Astron. Astrophys. 318, 667-672 (1997) 2. Prediction of the perturbation theoryIn the second-order Eulerian perturbation theory, the bispectrum , which is the Fourier transform of the three-point correlation correlation function, is predicted to be (Fry 1984) Strictly speaking, the above expression is derived only for the Einstein-de Sitter universe. However it has been shown that this expression is also a very accurate approximation for (Bouchet et al. 1992, Catelan et al. 1995), so we will apply this equation to the low-density flat model with as well (Sect. 3). The three-point correlation function is then After some tedious calculation, we can write as where , is the two-point correlation function and and (l is 0 or 2) are respectively and For a power-law power spectrum , from the above expressions, one can easily get the result of Fry (1984), i.e. where is the slope of [ ]. For a realistic power spectrum, to calculate the three-point correlation function, one has to integrate Eqs. (6-8) numerically as we do below. The properties of for scale-free power spectra are very instructive for understanding the results of for realistic power spectra, therefore we first discuss for scale-free power spectra. In this case, the normalized three-point correlation function Q only depends on the shape of the triangle and on the index n of the power spectrum. There are many ways to express the shape of a triangle. After some trials, we found that Peebles's variables r, u and v (Peebles 1980) provide a very good presentation of the three-point correlation function. For a triangle with three sides , r, u, and v are defined as: Clearly, u and v characterize the shape and r the size for a triangle. With these variables, Q does not depend on r and depends very weakly on u for a scale-free . The dependence of Q on the triangle shape is then mainly the dependence on v. Figure 1 shows Q as a function of v for three scale-free spectra with , 1.5 and 2 (or equivalently , -1.5 and -1). For each spectrum, u is fixed to be 1, 2 or 10. The plot confirms a weak dependence of Q on u. Depending on the index n, Q may depend on v strongly () or weakly (), therefore the v -dependence provides a way to constrain the shape of the power spectrum.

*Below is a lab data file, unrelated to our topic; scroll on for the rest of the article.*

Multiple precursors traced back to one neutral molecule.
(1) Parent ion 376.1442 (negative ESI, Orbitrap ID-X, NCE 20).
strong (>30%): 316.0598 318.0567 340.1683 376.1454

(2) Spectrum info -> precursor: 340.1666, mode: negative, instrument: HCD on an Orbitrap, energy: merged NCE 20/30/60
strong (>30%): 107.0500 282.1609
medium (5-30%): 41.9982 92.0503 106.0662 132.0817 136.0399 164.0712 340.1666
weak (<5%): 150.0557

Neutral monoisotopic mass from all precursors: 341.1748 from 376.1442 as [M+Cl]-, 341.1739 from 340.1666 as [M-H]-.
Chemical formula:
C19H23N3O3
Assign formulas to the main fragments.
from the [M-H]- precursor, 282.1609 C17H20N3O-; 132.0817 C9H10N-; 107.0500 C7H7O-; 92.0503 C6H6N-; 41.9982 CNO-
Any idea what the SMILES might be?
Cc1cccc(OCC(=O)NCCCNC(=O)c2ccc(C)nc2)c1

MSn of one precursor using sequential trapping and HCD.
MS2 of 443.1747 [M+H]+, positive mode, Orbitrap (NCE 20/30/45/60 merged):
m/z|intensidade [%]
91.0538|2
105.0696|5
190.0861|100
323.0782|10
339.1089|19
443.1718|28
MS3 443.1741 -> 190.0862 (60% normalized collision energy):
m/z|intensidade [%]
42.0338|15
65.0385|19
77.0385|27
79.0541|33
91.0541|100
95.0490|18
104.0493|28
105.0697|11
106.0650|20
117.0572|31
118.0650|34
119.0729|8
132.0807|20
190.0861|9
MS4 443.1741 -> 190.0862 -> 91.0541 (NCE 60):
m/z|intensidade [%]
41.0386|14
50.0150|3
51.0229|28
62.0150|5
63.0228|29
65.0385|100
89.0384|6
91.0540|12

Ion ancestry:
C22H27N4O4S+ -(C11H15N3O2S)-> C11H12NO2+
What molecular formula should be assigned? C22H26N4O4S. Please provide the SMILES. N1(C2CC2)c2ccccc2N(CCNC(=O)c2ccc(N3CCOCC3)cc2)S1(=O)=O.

In Fig. 2 we present our numerical results of Q for three realistic power spectra. The SCDM () and LCDM () spectra are taken from Bardeen et al. (1986), and the MDM spectrum is the power spectrum given by Klypin et al. (1993) for cold dark matter at in the MDM model of . As in the case of scale-free power spectra, the normalized function Q does not depend on the amplitude of the power spectrum. Here we are interested in the quasilinear regime (i.e. ) where the three-point correlation function can be estimated accurately both in observations and in N-body simulations and where the second-order approximation for is likely to be valid according to previous simulation tests on . In this regime, the free-streaming motion of neutrinos in the MDM model is not important and our treatment which considers only CDM is valid. The figure shows that the normalized three-point correlation function of SCDM is significantly different from those of LCDM and MDM. Even the LCDM and MDM models show sufficient difference in Q for some configurations (e.g. and ), so that one can hope to distinguish between these two interesting models through analyzing the three-point correlation function for a large galaxy survey. The results can be easily understood with the results for scale-free power spectra. For the scales k we considered, the SCDM spectrum has the largest and the MDM the smallest effective index among the three spectra, therefore SCDM shows the strongest and MDM the weakest variation of Q with v.
© European Southern Observatory (ESO) 1997 Online publication: July 3, 1998 |